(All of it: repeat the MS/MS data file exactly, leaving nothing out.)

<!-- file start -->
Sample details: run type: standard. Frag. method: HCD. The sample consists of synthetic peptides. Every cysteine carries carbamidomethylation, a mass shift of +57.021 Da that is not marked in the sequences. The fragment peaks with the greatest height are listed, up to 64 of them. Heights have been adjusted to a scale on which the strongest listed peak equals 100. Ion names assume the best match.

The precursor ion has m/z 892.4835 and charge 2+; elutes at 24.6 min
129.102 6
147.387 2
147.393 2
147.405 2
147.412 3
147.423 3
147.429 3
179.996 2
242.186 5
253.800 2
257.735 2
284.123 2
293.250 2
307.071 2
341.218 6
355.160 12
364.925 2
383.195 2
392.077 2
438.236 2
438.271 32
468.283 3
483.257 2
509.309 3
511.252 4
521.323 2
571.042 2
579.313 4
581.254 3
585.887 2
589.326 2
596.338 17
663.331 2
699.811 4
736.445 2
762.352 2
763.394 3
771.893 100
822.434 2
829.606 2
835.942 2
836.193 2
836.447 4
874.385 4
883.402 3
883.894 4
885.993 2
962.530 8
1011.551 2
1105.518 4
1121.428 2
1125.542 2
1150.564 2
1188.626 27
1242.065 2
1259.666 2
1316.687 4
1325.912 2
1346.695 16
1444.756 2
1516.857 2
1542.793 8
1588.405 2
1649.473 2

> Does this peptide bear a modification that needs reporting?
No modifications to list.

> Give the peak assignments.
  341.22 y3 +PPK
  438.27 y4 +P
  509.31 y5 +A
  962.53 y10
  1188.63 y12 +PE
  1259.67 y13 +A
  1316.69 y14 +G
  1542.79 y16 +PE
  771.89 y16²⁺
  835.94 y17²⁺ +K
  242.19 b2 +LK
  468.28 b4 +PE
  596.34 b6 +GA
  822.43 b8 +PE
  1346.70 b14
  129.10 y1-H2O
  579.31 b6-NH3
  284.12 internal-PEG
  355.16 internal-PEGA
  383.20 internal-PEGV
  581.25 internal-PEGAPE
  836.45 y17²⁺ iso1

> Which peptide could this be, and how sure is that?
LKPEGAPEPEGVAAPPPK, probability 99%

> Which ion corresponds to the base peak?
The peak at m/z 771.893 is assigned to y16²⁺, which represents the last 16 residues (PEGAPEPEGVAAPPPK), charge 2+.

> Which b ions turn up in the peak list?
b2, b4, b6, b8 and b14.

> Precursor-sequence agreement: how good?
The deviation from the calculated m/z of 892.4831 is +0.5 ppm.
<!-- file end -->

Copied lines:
Sample details: run type: standard. Frag. method: HCD. The sample consists of synthetic peptides. Every cysteine carries carbamidomethylation, a mass shift of +57.021 Da that is not marked in the sequences. The fragment peaks with the greatest height are listed, up to 64 of them. Heights have been adjusted to a scale on which the strongest listed peak equals 100. Ion names assume the best match.

The precursor ion has m/z 892.4835 and charge 2+; elutes at 24.6 min
129.102 6
147.387 2
147.393 2
147.405 2
147.412 3
147.423 3
147.429 3
179.996 2
242.186 5
253.800 2
257.735 2
284.123 2
293.250 2
307.071 2
341.218 6
355.160 12
364.925 2
383.195 2
392.077 2
438.236 2
438.271 32
468.283 3
483.257 2
509.309 3
511.252 4
521.323 2
571.042 2
579.313 4
581.254 3
585.887 2
589.326 2
596.338 17
663.331 2
699.811 4
736.445 2
762.352 2
763.394 3
771.893 100
822.434 2
829.606 2
835.942 2
836.193 2
836.447 4
874.385 4
883.402 3
883.894 4
885.993 2
962.530 8
1011.551 2
1105.518 4
1121.428 2
1125.542 2
1150.564 2
1188.626 27
1242.065 2
1259.666 2
1316.687 4
1325.912 2
1346.695 16
1444.756 2
1516.857 2
1542.793 8
1588.405 2
1649.473 2

> Does this peptide bear a modification that needs reporting?
No modifications to list.

> Give the peak assignments.
  341.22 y3 +PPK
  438.27 y4 +P
  509.31 y5 +A
  962.53 y10
  1188.63 y12 +PE
  1259.67 y13 +A
  1316.69 y14 +G
  1542.79 y16 +PE
  771.89 y16²⁺
  835.94 y17²⁺ +K
  242.19 b2 +LK
  468.28 b4 +PE
  596.34 b6 +GA
  822.43 b8 +PE
  1346.70 b14
  129.10 y1-H2O
  579.31 b6-NH3
  284.12 internal-PEG
  355.16 internal-PEGA
  383.20 internal-PEGV
  581.25 internal-PEGAPE
  836.45 y17²⁺ iso1

> Which peptide could this be, and how sure is that?
LKPEGAPEPEGVAAPPPK, probability 99%

> Which ion corresponds to the base peak?
The peak at m/z 771.893 is assigned to y16²⁺, which represents the last 16 residues (PEGAPEPEGVAAPPPK), charge 2+.

> Which b ions turn up in the peak list?
b2, b4, b6, b8 and b14.

> Precursor-sequence agreement: how good?
The deviation from the calculated m/z of 892.4831 is +0.5 ppm.